I’ve summarized it in gross general terms because I am an American living here. And, contrary to what one might think in the US, I feel surprisingly free.


Restaurants and bars are still very smoker-friendly (42% smoke here, more unofficially).  Smoking is actually a part of national culture (with drinking), and while drinking has slowed, smoking is steady at 300b sticks per year.


Russians are heavy drinkers.  The male life expectancy level is still 57 years old (!), and drinking constitutes a higher percentage of deaths than smoking.  Much is due to accidents occurring from drunkenness.  Not just accidents behind the wheel, but others as well, including freezing outside at night in the winter (this winter has been below zero F for months across the country).

President Medvedev has stated a goal to reduce drinking substantially in the next decade. Hours for sale of spirits (above 17%) have been reduced, and outdoor kiosks will soon not be able to sell anything stronger than beer. There is a huge counterfeit vodka market in Russia as well, which is the primary target of the latest crackdown. Many alcohol-related deaths are from poisonous ‘basement-distilled’ vodka.


Russians hunt.  They hunt everything from rabbit to fox, deer and bear.  Additionally, with a draft still in place, most men know how to use guns.  Also, you won’t find lobbyists from gun companies in Moscow (like the NRA in the US).  The urban crime level is still shockingly low in major cities, and the primary murder weapons are still knives and axes.


Russians are told on TV what’s good to eat, and what’s bad.  Smoke and drink less, eat less fat, drink water, eat your veggies and exercise.  Russians then continue to eat tons of salt (pickled/preserved veggies) and fat (fatty meats, sala (pure fat), and heavily salted and fatty soups.  They also have a wonderful culture of over-feeding and watering guests.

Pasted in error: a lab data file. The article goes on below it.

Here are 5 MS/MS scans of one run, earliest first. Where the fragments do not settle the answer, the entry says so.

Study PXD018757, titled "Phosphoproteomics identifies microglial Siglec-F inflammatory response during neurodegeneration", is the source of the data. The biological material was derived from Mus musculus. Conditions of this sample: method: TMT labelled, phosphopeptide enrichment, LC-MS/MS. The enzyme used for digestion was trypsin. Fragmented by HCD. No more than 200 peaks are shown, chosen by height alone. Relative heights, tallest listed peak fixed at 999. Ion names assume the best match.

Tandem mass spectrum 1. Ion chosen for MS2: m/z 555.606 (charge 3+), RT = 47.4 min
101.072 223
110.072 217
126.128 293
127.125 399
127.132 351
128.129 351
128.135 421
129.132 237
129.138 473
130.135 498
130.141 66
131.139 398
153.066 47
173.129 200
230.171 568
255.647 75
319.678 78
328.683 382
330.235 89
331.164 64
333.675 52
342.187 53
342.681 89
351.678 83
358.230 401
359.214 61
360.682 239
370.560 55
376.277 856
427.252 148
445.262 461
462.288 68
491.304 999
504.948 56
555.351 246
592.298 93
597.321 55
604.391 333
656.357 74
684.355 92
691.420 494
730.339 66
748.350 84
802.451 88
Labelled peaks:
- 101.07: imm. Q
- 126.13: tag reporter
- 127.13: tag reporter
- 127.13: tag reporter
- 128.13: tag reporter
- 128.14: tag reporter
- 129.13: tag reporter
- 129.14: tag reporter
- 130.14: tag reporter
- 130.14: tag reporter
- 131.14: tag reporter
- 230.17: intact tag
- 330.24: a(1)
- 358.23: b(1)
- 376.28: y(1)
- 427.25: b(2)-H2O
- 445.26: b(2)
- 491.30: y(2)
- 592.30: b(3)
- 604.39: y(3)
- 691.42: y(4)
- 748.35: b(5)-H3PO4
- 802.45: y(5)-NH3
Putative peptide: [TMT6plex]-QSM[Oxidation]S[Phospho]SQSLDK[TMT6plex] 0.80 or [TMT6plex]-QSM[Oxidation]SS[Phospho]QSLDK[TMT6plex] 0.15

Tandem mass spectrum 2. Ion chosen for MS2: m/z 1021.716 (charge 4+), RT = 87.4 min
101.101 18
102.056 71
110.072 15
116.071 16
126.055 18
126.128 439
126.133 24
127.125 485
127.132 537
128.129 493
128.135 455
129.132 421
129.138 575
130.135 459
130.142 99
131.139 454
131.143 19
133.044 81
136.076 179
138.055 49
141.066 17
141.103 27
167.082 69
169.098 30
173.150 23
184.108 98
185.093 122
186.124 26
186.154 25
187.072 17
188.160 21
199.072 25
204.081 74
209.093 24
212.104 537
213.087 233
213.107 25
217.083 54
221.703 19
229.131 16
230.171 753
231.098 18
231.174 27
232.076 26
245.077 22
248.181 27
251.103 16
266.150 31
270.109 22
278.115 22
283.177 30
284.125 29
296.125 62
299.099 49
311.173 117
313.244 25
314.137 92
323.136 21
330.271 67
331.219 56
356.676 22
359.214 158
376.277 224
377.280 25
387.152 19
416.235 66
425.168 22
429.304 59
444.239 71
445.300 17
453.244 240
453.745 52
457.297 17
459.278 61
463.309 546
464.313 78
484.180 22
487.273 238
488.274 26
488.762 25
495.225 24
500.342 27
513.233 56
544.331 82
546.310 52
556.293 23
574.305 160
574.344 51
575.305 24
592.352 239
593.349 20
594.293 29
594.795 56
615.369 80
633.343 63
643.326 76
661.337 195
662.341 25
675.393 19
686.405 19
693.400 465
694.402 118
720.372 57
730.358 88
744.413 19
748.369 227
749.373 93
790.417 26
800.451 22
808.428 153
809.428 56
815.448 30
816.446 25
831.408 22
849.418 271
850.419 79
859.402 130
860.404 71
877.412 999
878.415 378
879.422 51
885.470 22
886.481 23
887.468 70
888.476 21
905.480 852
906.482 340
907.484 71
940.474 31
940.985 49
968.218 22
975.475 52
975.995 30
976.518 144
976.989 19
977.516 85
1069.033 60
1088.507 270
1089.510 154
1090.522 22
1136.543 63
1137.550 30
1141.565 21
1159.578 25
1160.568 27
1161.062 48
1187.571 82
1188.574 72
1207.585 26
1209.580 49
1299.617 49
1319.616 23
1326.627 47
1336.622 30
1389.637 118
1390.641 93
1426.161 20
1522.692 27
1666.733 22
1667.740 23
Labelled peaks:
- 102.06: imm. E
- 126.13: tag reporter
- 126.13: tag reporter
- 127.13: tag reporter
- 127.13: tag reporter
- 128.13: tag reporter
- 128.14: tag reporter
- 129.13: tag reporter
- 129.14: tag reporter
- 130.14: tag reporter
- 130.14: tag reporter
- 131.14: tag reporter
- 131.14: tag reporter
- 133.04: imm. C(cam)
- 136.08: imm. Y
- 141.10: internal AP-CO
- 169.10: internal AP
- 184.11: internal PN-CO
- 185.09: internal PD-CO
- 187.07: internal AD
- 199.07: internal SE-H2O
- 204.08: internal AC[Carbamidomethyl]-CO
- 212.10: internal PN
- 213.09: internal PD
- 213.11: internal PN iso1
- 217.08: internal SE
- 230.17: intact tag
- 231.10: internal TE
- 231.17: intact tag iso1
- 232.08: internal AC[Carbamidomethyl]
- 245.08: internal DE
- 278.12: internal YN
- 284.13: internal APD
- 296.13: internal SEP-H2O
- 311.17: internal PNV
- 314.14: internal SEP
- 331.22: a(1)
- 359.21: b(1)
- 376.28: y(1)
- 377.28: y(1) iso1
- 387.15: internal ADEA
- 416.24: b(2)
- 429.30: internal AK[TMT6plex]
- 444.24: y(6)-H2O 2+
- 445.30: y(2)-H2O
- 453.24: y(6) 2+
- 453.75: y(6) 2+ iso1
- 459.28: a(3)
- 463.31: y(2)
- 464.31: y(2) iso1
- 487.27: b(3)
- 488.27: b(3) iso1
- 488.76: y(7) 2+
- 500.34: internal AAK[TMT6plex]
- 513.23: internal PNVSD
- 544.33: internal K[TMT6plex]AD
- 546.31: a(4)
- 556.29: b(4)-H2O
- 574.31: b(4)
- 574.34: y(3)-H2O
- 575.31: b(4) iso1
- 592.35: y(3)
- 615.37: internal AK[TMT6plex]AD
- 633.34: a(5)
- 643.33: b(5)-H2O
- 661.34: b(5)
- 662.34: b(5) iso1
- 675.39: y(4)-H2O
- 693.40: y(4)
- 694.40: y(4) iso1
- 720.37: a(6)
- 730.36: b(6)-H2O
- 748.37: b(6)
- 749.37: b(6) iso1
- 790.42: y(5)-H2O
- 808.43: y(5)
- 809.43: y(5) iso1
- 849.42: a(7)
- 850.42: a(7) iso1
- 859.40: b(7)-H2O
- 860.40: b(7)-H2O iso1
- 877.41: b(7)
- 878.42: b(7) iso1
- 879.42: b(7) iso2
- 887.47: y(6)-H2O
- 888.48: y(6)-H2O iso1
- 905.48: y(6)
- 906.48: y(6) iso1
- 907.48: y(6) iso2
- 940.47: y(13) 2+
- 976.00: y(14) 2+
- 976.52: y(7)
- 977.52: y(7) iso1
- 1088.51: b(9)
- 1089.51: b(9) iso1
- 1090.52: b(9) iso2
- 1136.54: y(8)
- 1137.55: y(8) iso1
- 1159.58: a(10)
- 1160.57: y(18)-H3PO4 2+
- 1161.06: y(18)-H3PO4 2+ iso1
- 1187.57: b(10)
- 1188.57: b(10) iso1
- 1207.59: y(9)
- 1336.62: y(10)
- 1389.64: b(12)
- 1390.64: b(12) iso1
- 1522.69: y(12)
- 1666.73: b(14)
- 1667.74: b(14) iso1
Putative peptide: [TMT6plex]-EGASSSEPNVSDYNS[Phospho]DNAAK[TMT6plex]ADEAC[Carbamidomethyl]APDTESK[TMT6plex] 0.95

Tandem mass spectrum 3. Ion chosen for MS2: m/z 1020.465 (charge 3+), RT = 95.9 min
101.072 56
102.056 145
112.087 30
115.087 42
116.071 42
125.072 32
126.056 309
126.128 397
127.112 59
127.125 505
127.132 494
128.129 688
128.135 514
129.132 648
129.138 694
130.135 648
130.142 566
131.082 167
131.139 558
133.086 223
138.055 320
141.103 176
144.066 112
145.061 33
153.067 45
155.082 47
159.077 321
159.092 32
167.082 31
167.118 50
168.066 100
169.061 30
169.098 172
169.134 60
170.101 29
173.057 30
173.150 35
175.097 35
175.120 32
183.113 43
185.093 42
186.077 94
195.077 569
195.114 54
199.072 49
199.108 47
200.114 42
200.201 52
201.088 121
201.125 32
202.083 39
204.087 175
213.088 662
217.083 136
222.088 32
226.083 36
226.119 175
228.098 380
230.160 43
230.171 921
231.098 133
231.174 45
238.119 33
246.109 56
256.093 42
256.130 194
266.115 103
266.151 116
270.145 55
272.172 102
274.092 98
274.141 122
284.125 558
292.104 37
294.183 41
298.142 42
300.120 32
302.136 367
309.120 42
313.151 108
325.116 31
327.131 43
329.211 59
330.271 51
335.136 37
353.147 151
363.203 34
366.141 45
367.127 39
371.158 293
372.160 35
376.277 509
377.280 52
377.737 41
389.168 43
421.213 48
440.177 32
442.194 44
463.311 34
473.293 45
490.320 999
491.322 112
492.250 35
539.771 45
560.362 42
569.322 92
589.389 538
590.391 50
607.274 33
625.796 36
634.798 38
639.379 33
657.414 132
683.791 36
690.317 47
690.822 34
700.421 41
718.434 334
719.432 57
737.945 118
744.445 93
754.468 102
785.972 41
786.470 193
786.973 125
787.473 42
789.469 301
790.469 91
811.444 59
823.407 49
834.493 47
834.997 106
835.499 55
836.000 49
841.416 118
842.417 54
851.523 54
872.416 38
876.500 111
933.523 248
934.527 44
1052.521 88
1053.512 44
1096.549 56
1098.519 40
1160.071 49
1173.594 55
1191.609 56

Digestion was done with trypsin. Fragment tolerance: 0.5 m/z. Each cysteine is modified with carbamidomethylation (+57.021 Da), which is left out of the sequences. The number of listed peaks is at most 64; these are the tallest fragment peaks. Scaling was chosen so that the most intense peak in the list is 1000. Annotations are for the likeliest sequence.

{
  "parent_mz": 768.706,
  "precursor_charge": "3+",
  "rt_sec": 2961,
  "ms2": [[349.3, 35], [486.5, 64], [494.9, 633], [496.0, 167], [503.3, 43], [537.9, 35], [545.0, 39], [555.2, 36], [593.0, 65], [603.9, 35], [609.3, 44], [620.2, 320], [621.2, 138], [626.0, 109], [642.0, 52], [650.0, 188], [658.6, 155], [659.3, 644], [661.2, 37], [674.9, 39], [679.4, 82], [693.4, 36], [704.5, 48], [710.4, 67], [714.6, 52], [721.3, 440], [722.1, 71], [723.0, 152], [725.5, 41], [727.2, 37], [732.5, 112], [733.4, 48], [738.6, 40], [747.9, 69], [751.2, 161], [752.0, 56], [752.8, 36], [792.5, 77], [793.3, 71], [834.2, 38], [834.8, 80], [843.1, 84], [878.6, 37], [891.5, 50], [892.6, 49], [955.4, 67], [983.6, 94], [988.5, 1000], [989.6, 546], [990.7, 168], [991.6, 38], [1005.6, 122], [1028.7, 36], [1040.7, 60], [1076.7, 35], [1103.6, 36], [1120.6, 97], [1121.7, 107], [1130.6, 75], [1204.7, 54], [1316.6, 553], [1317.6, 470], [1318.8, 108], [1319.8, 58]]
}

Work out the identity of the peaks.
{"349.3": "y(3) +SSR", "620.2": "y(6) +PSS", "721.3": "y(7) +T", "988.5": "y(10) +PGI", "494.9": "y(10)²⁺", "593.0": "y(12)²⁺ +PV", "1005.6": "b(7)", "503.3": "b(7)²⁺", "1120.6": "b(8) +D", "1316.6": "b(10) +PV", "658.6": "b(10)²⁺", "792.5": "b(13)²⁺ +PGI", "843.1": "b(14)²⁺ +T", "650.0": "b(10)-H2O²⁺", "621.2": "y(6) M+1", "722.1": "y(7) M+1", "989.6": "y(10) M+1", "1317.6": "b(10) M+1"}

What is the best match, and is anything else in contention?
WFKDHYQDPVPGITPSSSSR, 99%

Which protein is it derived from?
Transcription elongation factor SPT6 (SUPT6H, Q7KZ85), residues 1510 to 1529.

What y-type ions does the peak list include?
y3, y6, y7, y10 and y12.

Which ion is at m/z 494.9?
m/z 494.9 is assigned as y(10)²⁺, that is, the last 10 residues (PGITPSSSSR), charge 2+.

Labeling here is still sub-par.  On a recent visit to my local shop, I could not find any juice in the “juice” aisle.  It was all juice drinks with varying concentrations of juice, plus sugar and preservatives.  The biggest brand, “Dobriy” has a “100%!” label on the front next to the word “kachestvo” or “quality.”  NOT 100% juice.

Not unlike the US in the 1950s and 1960s, there is an obvious campaign to get the population to drink more milk.  But a recent trip to a major supermarket showed a whole spectrum of dairy products, and so much of it was dedicated to bio-active bacteria products, I was driven to buy a bottle of vodka instead (same diuretic effect, over a much shorter time period).

Russians are inundated by brands, both foreign and domestic.  Many domestic companies are now foreign-owned (the entire beer industry, cigarettes, cleaning supplies, for example).  Improved quality and choice have turned the Russians into educated, but skeptical consumers. Many still seek out products from their local factories/producers, but globalization is having its effect here as well.